- For starters its changing the way we think and I say for the better. As one who has consistently struggled with facts and figures having instant access to every single iota inforamtion known to man including 404,000 different results for "how a flux capacitor works" found in .21 seconds. So instead of getting bogged down in mucky facts we can spend more time creating meaningful connections. Interesting article from the The Atlantic.
- It's slowly gnawing away at the social fabric of the human race. So while we are increasing our ability to form new and creative connections in our brain our ability to form new and creative relationships with people is slowly degrading. All those neat ideas and nobody at a cocktail party to share them with. In fact several researchers at the University of Michigan conducted a study on this very subject and found a strong correlation between facebook friends on and perceived popularity. People with 300 facebook friends tended to be the most popular.
- It's the best and worst thing to happen to the practice of science, since like forever. The scientific community like any other group whose practitioners must adhere to a strict set of principals and practices lest they be cast out forever (religious leaders anybody?), develop a manner of elitism. And In a practice where radical ideas and theories thrust the discipline forward this environment is most detrimental to it's advancement. Like the written word before it (yes I am comparing the internet to the invention of written language) the web provides a place where all ideas maybe given equal credence; judged by the merit of the theory and the quality of its evidence alone. Herein lies the problem like 90% of people will never look at the quality of supporting evidence, much less it's existence. Ideas spread like wildfire in an Australian outback (too soon?) and evidence is pushed to the wayside. On the plus side people pushing revolutionary ideas now have more of a voice than ever before, but the almost virus like dissemination of ideas is without an adequate dam to hold back the deluge of information pouring forth from your computer.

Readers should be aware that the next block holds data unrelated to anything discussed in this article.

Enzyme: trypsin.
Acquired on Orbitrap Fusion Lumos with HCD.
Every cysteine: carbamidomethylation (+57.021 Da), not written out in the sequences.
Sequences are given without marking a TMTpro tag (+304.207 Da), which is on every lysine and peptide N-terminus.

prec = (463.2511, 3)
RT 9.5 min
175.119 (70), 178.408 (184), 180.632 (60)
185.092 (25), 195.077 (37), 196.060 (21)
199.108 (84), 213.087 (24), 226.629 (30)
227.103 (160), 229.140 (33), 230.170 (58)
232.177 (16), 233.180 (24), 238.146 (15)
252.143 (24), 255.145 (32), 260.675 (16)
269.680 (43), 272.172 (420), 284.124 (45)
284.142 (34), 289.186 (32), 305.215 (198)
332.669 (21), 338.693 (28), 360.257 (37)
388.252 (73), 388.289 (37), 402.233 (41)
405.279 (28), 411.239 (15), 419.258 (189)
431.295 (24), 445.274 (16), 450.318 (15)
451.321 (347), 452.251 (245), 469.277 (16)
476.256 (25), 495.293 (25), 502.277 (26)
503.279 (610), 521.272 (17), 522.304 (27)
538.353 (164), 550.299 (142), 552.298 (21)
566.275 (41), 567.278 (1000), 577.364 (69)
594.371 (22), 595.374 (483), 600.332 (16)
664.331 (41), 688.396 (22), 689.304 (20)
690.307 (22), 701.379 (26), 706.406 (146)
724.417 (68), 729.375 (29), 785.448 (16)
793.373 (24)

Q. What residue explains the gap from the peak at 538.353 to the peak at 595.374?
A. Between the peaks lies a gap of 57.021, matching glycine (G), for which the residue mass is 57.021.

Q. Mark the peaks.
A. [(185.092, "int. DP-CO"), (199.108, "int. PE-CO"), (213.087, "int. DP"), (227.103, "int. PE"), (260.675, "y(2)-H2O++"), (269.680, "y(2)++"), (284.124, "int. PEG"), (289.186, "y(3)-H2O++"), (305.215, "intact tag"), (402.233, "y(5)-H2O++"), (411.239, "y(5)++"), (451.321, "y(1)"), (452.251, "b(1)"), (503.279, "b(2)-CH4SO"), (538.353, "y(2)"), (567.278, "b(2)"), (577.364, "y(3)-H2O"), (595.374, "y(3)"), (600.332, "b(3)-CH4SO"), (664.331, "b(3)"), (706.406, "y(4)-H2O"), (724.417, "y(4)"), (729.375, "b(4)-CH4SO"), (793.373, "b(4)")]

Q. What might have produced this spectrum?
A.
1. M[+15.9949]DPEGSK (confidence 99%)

-Billout, Guy. Is Google Making Us Stupid?. The Atlantic.
-World Internet Usage Statistics. Available from Internet http://www.internetworldstats.com/stats.htm